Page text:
Metabolic Parameters

Plasma cholesterol was high in ApoE−/− mice and was not modified by exercise training (i.e., no difference between EX and SED ApoE−/−, Figure 2C). It was normal in both EX and SED WT mice, and not modified by exercise training (Figure 2D). Insulin tolerance test showed low insulin tolerance in ApoE−/− mice independently of training paradigm and time of the study as demonstrated by the large Area Under Curve of glucose concentration over time (AUC, Figure 2E). WT values are given in Figure 2F. It should also be pointed that ApoE−/− EX mice significantly further lowered their insulin tolerance after the training (p = 0.027) (Figures 2C and Figure S2).

Western blots of pPKB/PKB in gastrocnemius confirmed that both EX and SED ApoE−/− mice had muscle insulin resistance (Figures 2G,I).Values of aged-matched EX and SED WT mice are presented in Figures 2H,J. There was no beneficial effect of physical activity on muscle insulin sensitivity in ApoE−/− mice (Figure 2I).

Brain Imaging and Immunochemistry

Brain MRI performed at the beginning of the study showed that ApoE−/− mice brain have focal areas (periventricular area) of BBB leakage on post-gadolinium T1 images (Figure 3).


Figure 3. Longitudinal brain MR images of a SED (i–vii) and an EX ApoE−/− mouse (viii–xiv). before (i, viii) and after training (ii, ix) native T2 image; native (iii, iv, x, xi) and Post-Gadolinium (Gd) T1 images (v, vi, xii, xiii), the enhancing bright zone after Gd showing BBB leakage in ApoE−/− mouse (vi, red arrow); Post-USPIO (vii, xiv) T2 images, the loss of signal showing USPIO phagocytosis by macrophages in ApoE−/− (vii, red arrow) (A) Delta score of longitudinal brain MR Imaging before and after-training score of post-Gd T1 (B) in SED and EX ApoE−/− mice (B) (p = 0.02 compared to SED). Linear regression of Delta T1 (ΔT1) scores and after-training post-USPIOs T2 scores of EX and SED ApoE−/− mice showed a stronger correlation between increased BBB leakage and high phagocytic activity in EX mice (C) (p = 0.049). Significantly different from SED mice: *p < 0.05.

Analysis of longitudinal data showed that these features, present in old ApoE−/− mice (Chirico et al., 2016), evolved during the 12-weeks training in EX ApoE−/− mice, as confirmed by the significant increase in post-gadolinium T1 score (p = 0.02, Figure 3A–B), when there was no significant change in SED ApoE−/− mice. After-training, focal periventricular areas of signal loss were observed on T2* maps in both EX and SED ApoE−/− mice (Figure S3), but there were no significant T2 and T2* scores changes after the follow-up period. After-training post-USPIOs score showed more extended inflammation areas in EX ApoE−/− mice compared to SED (p = 0.015, Table 2 and Figure S3). Inflammation areas co-localized with the periventricular BBB leakage and abnormalities on T2/T2* images (Figure 3 and Figure S3). Post-USPIOs T2 score was significantly associated with the increased BBB leakage (ΔT1 score) in EX ApoE−/− mice (p = 0.049, Figure 3C).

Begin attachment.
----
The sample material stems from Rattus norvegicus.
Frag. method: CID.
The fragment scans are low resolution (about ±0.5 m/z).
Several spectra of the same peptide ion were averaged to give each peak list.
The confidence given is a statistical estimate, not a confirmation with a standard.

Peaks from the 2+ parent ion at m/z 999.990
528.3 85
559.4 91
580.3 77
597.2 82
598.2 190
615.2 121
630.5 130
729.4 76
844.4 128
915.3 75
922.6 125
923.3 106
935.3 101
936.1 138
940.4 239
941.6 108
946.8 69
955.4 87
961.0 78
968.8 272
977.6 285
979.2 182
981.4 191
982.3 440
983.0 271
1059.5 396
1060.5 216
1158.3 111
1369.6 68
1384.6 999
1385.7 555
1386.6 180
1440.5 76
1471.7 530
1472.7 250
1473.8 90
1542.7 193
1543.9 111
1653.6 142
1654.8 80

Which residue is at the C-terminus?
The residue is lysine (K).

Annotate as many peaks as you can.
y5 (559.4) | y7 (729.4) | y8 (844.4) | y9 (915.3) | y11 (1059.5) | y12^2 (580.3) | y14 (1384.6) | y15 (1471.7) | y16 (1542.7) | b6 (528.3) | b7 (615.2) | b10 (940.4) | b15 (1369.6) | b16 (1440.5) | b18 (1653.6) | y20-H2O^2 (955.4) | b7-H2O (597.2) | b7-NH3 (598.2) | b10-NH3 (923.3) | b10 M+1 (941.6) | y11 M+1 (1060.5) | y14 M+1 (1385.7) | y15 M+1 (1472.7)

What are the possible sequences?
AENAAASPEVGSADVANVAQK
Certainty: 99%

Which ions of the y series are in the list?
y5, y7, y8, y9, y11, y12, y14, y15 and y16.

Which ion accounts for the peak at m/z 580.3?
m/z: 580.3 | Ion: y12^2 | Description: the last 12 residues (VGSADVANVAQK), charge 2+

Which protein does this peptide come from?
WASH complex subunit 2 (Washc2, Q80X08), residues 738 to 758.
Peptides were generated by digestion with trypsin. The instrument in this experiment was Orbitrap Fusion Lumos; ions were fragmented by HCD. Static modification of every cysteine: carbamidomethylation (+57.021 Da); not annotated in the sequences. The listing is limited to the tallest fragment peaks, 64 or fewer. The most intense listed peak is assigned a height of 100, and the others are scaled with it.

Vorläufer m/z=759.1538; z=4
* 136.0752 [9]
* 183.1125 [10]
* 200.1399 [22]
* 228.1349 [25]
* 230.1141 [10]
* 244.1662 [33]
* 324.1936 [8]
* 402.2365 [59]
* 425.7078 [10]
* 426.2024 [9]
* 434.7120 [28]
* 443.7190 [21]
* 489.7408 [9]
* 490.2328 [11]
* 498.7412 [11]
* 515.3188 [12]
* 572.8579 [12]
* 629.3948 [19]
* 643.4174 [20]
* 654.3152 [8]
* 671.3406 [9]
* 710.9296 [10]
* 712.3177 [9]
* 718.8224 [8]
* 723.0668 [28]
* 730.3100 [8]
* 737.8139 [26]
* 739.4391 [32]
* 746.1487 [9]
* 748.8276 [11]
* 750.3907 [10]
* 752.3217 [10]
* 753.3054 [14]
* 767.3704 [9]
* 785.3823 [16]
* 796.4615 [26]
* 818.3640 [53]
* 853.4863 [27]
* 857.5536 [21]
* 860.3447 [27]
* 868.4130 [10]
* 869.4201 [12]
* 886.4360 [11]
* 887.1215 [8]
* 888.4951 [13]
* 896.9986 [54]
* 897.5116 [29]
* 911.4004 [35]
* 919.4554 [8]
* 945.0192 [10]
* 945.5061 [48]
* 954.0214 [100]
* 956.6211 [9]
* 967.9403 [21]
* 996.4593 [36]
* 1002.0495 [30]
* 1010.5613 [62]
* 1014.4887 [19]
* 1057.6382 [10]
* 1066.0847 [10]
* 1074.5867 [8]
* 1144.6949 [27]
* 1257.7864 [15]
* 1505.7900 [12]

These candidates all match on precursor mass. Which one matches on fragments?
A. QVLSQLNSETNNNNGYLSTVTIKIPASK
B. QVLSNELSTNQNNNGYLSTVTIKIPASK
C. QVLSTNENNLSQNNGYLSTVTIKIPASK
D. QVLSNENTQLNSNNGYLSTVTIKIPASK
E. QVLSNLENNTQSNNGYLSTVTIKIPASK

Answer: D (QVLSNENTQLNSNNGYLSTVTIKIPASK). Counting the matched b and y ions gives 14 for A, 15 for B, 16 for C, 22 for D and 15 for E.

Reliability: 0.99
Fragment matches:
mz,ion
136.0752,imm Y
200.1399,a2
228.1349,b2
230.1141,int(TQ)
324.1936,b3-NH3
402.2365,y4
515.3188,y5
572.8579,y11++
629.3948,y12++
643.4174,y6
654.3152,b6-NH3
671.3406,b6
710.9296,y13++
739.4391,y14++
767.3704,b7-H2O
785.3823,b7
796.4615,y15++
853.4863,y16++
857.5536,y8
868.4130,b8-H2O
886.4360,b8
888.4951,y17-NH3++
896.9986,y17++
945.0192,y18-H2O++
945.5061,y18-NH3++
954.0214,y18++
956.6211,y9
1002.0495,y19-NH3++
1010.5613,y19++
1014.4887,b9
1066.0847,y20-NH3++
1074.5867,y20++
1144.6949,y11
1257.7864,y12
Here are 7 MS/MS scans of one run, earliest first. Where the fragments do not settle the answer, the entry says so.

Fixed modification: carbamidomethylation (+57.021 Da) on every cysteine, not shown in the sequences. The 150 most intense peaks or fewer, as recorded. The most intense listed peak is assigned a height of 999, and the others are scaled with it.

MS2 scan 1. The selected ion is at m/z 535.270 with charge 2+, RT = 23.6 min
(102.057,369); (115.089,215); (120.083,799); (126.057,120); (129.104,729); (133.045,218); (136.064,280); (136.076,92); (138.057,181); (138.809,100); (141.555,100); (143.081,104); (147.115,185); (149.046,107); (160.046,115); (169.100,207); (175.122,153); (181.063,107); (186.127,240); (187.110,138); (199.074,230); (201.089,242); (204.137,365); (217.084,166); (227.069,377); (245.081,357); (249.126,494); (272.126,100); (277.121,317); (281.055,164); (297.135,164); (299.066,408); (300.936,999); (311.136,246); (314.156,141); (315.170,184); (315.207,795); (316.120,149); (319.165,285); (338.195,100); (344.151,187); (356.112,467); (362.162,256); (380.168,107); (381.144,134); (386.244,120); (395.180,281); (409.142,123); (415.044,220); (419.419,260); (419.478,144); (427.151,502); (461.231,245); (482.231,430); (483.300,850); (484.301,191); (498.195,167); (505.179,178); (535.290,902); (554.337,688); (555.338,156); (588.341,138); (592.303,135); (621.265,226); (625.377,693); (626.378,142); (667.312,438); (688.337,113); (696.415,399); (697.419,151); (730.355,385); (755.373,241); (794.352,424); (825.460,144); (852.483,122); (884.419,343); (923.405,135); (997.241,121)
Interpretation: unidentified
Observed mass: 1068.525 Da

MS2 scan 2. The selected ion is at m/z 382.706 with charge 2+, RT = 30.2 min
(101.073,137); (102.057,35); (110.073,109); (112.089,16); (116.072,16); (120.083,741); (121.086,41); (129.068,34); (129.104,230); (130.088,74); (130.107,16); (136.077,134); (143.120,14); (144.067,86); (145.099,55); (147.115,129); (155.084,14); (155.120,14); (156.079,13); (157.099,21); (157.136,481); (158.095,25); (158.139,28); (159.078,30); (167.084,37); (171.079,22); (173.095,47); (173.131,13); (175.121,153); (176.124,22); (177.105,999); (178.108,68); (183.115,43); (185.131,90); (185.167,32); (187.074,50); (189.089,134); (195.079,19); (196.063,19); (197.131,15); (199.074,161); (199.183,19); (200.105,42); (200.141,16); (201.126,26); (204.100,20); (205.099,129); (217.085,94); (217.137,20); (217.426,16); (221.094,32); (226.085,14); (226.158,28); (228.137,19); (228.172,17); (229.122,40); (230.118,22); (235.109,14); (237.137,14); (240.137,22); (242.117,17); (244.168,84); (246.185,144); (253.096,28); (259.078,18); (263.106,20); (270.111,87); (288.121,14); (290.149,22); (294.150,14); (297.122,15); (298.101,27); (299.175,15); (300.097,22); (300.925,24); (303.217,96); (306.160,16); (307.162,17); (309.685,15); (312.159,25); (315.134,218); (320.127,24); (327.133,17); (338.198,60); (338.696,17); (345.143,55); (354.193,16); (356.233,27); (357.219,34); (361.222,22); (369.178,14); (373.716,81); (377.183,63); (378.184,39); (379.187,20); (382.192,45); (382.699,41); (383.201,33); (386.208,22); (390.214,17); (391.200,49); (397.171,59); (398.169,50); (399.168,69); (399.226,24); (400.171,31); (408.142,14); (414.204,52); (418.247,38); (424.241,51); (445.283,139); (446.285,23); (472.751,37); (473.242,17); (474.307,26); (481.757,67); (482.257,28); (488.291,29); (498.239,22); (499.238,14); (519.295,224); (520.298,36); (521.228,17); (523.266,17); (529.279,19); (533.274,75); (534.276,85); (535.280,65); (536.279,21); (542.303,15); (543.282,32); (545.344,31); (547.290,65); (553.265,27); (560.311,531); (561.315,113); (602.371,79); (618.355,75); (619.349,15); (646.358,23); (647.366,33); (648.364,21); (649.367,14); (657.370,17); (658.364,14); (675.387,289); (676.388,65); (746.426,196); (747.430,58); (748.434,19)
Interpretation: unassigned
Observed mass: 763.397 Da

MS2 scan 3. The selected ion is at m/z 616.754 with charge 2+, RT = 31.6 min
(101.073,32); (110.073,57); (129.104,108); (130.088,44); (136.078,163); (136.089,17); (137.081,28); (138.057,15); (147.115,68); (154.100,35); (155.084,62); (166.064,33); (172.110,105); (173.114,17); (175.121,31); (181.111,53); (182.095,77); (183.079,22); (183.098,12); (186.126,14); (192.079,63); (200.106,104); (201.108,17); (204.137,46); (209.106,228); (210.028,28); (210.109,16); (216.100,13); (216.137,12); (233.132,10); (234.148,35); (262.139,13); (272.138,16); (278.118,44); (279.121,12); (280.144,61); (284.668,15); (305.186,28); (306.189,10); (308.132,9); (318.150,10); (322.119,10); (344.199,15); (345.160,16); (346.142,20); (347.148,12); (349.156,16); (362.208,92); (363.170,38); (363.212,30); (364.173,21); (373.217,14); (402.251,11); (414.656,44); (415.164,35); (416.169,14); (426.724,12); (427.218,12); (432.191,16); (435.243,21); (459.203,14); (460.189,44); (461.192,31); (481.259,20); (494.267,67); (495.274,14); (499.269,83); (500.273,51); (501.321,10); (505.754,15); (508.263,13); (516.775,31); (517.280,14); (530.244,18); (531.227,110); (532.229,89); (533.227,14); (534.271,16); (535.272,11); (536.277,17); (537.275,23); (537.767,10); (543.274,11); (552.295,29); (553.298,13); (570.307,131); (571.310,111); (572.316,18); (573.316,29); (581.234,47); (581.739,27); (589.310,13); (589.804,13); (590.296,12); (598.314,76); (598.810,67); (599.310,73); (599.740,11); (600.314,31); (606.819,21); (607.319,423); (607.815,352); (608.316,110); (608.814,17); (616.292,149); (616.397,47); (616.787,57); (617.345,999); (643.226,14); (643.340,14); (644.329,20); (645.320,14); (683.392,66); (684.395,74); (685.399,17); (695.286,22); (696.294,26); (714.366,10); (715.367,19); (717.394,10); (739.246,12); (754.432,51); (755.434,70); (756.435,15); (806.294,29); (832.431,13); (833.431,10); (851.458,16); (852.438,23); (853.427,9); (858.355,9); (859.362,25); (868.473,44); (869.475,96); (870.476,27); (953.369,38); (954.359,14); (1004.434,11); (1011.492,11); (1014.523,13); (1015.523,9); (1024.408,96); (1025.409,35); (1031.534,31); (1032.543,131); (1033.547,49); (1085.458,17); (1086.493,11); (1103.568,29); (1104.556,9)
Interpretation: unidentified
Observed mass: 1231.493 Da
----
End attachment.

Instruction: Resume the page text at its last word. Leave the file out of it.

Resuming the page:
Table 2. After—training comparison of brain MR imaging scores of ApoE−/−: vascular lesions (T2* score), USPIO's assessment of inflammation (post-USPIOs T2* score) and post-Gd BBB leakage (post-gadolinium T1-weighted sequence).

There were no such features and no changes during follow-up in both EX and SED WT mice (data not shown, mean score of one for T1, T2, and T2* before and after training), and no periventricular post-USPIOs abnormalities on T2* maps (Figure S3).

To characterize brain lesions in ApoE−/− mice, WT mice served as negative control for the immunohistochemistry staining. In ApoE−/− mice disorganized brain parenchyma was seen in the middle ventral zone, but was not related to an active apoptotic process (TUNEL negative on immunohistochemistry; data not shown). F4/80 and IgG immunostaining indicated BBB leakage (endothelial permeability), and macrophage accumulation in the periventricular region and the fornix fimbria of the hippocampus (Figure 4). Visually, there was also some evidence of vesicular aggregates which could indicate foam cell development and cholesterol crystals, as already described (Walker et al., 1997).


Figure 4. Brain macrophage accumulation assessed by F4/80 (red color) in old ApoE−/− (ii,iv) compared to sedentary old WT (v) and blood brain barrier leakage assessed by IgG (red color) in ApoE−/− (viii) and WT (ix). White squares delineate the MRI corresponding periventricular zone in (i,vi) (ApoE−/−), (iii,vii) (WT). Areas of interest are fimbria (−2.06/−2.54 mm posterior to Bregma) for (i,iii) and septofimbrial nucleus and fornix (0/1.22 mm anterior to Bregma) for (vi,vii). The ApoE−/− mice MRI scores are: after-training post-Gd T1 score = 4 and after-training post-USPIOs T2 score = 2.5.

Oxidative Stress/Inflammation in Brain

Imaging data were confirmed by assays that showed that ApoE−/− mice have high brain inflammation (IL-1β and TNFα; Figures 5A–B) and oxidative stress (MDA and AOPP were high, GPx had low activity; Figures 5C–E for ApoE−/−) regarding to reference values of WT mice (Figures 5G–L). No beneficial effect of exercise was noted in ApoE−/− EX group.